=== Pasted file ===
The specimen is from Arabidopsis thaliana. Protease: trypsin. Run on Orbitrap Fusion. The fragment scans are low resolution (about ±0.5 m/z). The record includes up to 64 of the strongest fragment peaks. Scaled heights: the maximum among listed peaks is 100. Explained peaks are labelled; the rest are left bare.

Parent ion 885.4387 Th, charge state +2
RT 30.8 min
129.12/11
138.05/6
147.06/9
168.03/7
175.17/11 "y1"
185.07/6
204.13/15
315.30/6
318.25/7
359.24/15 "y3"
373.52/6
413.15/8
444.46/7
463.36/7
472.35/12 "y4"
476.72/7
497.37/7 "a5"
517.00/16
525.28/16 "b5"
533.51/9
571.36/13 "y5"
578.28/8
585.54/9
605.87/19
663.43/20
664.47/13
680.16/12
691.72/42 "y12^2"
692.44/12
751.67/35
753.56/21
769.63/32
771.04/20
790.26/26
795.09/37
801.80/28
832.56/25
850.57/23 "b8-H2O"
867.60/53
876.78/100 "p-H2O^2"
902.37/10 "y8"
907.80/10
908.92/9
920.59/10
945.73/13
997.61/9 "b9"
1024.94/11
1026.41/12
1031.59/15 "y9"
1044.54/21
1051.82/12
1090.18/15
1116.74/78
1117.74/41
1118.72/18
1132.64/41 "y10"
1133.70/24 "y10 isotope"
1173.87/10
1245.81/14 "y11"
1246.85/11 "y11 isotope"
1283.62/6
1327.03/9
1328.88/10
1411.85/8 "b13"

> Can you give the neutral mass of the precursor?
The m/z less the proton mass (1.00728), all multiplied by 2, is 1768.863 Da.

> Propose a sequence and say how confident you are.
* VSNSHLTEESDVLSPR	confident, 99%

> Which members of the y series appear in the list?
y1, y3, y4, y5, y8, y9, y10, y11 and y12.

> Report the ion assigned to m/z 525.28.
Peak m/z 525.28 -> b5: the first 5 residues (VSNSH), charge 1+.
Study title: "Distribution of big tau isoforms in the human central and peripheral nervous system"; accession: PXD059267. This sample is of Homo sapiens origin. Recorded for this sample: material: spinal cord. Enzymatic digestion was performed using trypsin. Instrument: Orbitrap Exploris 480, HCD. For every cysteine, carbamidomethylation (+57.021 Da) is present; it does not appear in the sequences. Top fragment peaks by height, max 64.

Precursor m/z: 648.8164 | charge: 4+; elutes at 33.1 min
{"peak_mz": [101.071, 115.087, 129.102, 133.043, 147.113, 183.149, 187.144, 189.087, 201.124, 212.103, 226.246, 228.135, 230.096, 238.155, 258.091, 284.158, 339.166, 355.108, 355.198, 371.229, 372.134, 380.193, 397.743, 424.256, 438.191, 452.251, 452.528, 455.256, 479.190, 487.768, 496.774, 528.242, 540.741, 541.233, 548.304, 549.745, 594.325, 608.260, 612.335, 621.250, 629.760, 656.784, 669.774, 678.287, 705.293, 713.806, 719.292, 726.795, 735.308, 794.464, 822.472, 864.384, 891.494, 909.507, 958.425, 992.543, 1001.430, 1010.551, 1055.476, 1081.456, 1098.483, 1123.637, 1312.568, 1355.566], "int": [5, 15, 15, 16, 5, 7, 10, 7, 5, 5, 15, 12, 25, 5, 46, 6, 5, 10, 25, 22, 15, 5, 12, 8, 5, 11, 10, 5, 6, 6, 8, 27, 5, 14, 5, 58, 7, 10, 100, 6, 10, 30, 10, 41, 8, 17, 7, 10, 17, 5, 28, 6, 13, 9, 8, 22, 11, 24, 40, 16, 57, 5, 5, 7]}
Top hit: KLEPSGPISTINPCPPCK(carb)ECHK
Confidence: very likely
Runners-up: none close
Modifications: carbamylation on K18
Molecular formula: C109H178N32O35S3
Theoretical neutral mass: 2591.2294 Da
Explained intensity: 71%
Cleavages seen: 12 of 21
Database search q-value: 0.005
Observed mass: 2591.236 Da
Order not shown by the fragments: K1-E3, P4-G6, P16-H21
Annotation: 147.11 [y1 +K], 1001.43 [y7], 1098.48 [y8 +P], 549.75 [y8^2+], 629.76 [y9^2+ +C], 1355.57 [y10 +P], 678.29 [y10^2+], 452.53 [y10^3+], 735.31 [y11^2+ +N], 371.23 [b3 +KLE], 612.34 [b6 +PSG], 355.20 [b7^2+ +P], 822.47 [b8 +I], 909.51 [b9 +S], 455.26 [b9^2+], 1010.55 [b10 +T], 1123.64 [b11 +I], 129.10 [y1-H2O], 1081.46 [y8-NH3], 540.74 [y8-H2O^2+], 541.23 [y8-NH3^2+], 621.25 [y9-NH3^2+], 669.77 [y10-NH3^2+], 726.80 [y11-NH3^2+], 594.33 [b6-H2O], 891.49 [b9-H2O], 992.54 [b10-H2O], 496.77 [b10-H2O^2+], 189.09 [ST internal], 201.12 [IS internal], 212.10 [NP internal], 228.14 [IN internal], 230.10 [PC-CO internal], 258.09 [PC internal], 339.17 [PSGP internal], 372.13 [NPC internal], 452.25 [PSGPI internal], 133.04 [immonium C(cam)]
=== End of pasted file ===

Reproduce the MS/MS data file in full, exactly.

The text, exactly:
The specimen is from Arabidopsis thaliana. Protease: trypsin. Run on Orbitrap Fusion. The fragment scans are low resolution (about ±0.5 m/z). The record includes up to 64 of the strongest fragment peaks. Scaled heights: the maximum among listed peaks is 100. Explained peaks are labelled; the rest are left bare.

Parent ion 885.4387 Th, charge state +2
RT 30.8 min
129.12/11
138.05/6
147.06/9
168.03/7
175.17/11 "y1"
185.07/6
204.13/15
315.30/6
318.25/7
359.24/15 "y3"
373.52/6
413.15/8
444.46/7
463.36/7
472.35/12 "y4"
476.72/7
497.37/7 "a5"
517.00/16
525.28/16 "b5"
533.51/9
571.36/13 "y5"
578.28/8
585.54/9
605.87/19
663.43/20
664.47/13
680.16/12
691.72/42 "y12^2"
692.44/12
751.67/35
753.56/21
769.63/32
771.04/20
790.26/26
795.09/37
801.80/28
832.56/25
850.57/23 "b8-H2O"
867.60/53
876.78/100 "p-H2O^2"
902.37/10 "y8"
907.80/10
908.92/9
920.59/10
945.73/13
997.61/9 "b9"
1024.94/11
1026.41/12
1031.59/15 "y9"
1044.54/21
1051.82/12
1090.18/15
1116.74/78
1117.74/41
1118.72/18
1132.64/41 "y10"
1133.70/24 "y10 isotope"
1173.87/10
1245.81/14 "y11"
1246.85/11 "y11 isotope"
1283.62/6
1327.03/9
1328.88/10
1411.85/8 "b13"

> Can you give the neutral mass of the precursor?
The m/z less the proton mass (1.00728), all multiplied by 2, is 1768.863 Da.

> Propose a sequence and say how confident you are.
* VSNSHLTEESDVLSPR	confident, 99%

> Which members of the y series appear in the list?
y1, y3, y4, y5, y8, y9, y10, y11 and y12.

> Report the ion assigned to m/z 525.28.
Peak m/z 525.28 -> b5: the first 5 residues (VSNSH), charge 1+.
Study title: "Distribution of big tau isoforms in the human central and peripheral nervous system"; accession: PXD059267. This sample is of Homo sapiens origin. Recorded for this sample: material: spinal cord. Enzymatic digestion was performed using trypsin. Instrument: Orbitrap Exploris 480, HCD. For every cysteine, carbamidomethylation (+57.021 Da) is present; it does not appear in the sequences. Top fragment peaks by height, max 64.

Precursor m/z: 648.8164 | charge: 4+; elutes at 33.1 min
{"peak_mz": [101.071, 115.087, 129.102, 133.043, 147.113, 183.149, 187.144, 189.087, 201.124, 212.103, 226.246, 228.135, 230.096, 238.155, 258.091, 284.158, 339.166, 355.108, 355.198, 371.229, 372.134, 380.193, 397.743, 424.256, 438.191, 452.251, 452.528, 455.256, 479.190, 487.768, 496.774, 528.242, 540.741, 541.233, 548.304, 549.745, 594.325, 608.260, 612.335, 621.250, 629.760, 656.784, 669.774, 678.287, 705.293, 713.806, 719.292, 726.795, 735.308, 794.464, 822.472, 864.384, 891.494, 909.507, 958.425, 992.543, 1001.430, 1010.551, 1055.476, 1081.456, 1098.483, 1123.637, 1312.568, 1355.566], "int": [5, 15, 15, 16, 5, 7, 10, 7, 5, 5, 15, 12, 25, 5, 46, 6, 5, 10, 25, 22, 15, 5, 12, 8, 5, 11, 10, 5, 6, 6, 8, 27, 5, 14, 5, 58, 7, 10, 100, 6, 10, 30, 10, 41, 8, 17, 7, 10, 17, 5, 28, 6, 13, 9, 8, 22, 11, 24, 40, 16, 57, 5, 5, 7]}
Top hit: KLEPSGPISTINPCPPCK(carb)ECHK
Confidence: very likely
Runners-up: none close
Modifications: carbamylation on K18
Molecular formula: C109H178N32O35S3
Theoretical neutral mass: 2591.2294 Da
Explained intensity: 71%
Cleavages seen: 12 of 21
Database search q-value: 0.005
Observed mass: 2591.236 Da
Order not shown by the fragments: K1-E3, P4-G6, P16-H21
Annotation: 147.11 [y1 +K], 1001.43 [y7], 1098.48 [y8 +P], 549.75 [y8^2+], 629.76 [y9^2+ +C], 1355.57 [y10 +P], 678.29 [y10^2+], 452.53 [y10^3+], 735.31 [y11^2+ +N], 371.23 [b3 +KLE], 612.34 [b6 +PSG], 355.20 [b7^2+ +P], 822.47 [b8 +I], 909.51 [b9 +S], 455.26 [b9^2+], 1010.55 [b10 +T], 1123.64 [b11 +I], 129.10 [y1-H2O], 1081.46 [y8-NH3], 540.74 [y8-H2O^2+], 541.23 [y8-NH3^2+], 621.25 [y9-NH3^2+], 669.77 [y10-NH3^2+], 726.80 [y11-NH3^2+], 594.33 [b6-H2O], 891.49 [b9-H2O], 992.54 [b10-H2O], 496.77 [b10-H2O^2+], 189.09 [ST internal], 201.12 [IS internal], 212.10 [NP internal], 228.14 [IN internal], 230.10 [PC-CO internal], 258.09 [PC internal], 339.17 [PSGP internal], 372.13 [NPC internal], 452.25 [PSGPI internal], 133.04 [immonium C(cam)]